Mcf Return to Ravenhearst Game Review

Hidden object games are a minefield for the casual gamer. You sit down at the PC thinking that you can handle it, that this time you’ll only be playing for a few minutes; that you’re in no danger of becoming addicted. Several hours later you’re a red-eyed, twitching wreck and your friends are huddled on the sofa planning an intervention. “Mystery Case Files: Return to Ravenhurst” is no exception. Billed as the largest game in the MCF series so far, it builds on the excellent earlier entry in the series to create an atmospheric and rewarding game that’s no less addictive than its predecessor.

By the end of earlier MCF game Ravenhearst, the spirit of Emma Dalimar had been freed and the eerie mansion where she spent her final days had fallen back into ruin. In the sequel published by Big Fish Games, a detective that’s you is called back to the mansion to investigate new stories of hauntings at Ravenhearst and is soon embroiled in a mystery of lost children and restless ghosts.

While the plot of many hidden object games feels tacked-on and arbitrary, Return to Ravenhearst is seamlessly plotted with an engaging storyline. Past MCF games had hidden object rounds at their core with only the occasional logic puzzle for variety. Return to Ravenhearst, by contrast, is a fully fledged adventure game; players explore the grounds and catacombs of Ravenhearst manor through point and click rounds that owe much to the “escape the room” sub-genre of puzzle games.

Doorways are blocked by logic puzzles ingeniously described as “soul proof” locks designed by the obligatory mad scientist villain in order to keep the ghosts of the manor locked inside forever. There’s enough variety in these puzzles to keep the player’s attention for long periods, and ideas rarely feel recycled. Along with the conventional sliding block puzzles and memory matches there are some devilishly clever puzzles that will keep players guessing forever. If you’re really stuck, the majority of puzzle rounds can be skipped, although some players may find it frustrating that their options when faced by a seemingly impossible limited to either solving it alone and giving up altogether. Hints on what to do and how to do it would improve the satisfaction factor to no end. In fact, the provision of hints and other help for the player are a mixed blessing. There’s no limit to the number of hints that a player can receive to solve any one hidden object round, and the proper use of inventory items can be hinted at with a clue from the “crime computer”. Asking for a hint or skipping a puzzle simply adds half an hour to the cumulative game time rather than having any real in-game penalties, so there’s little incentive to figure out the more challenging puzzles for yourself.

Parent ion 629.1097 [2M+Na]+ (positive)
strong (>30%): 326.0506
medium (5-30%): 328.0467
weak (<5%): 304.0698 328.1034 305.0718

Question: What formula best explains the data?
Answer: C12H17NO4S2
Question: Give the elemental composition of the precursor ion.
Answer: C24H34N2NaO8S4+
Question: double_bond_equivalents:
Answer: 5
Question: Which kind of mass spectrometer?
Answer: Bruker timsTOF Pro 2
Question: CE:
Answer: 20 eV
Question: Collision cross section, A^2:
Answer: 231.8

The game’s graphics are nothing short of breathtaking; full of Gothic artwork using an eerie blue-grey and antique sepia palette. Backgrounds are fantastically detailed, with dust motes hanging in the air and sinister, broken dolls scattered around the buildings. A phenomenal effort and level of resources has been invested in the development of this game, and it shows. There’s a brooding background of Gothic horror in the repeated images of roses, hearts and broken toys in the locations of Ravenhearst manor, creating a wonderfully macabre atmosphere.

The orchestration of background music is lush and textured, adding to the Victorian ambiance of the game, while unsettling children’s singing and the pleas of ghostly voices add a spine-chilling quality to the soundtrack.

Return to Ravenhearst is a masterful addition to the MCF series, and hopefully marks a turning point in the development of the series of games. With a teaser for the next MCF game hidden in one of Return to Ravenhearst’s puzzles, let’s hope there is more to come from this innovative and inventive games series very soon indeed.

Rating: 4.5/5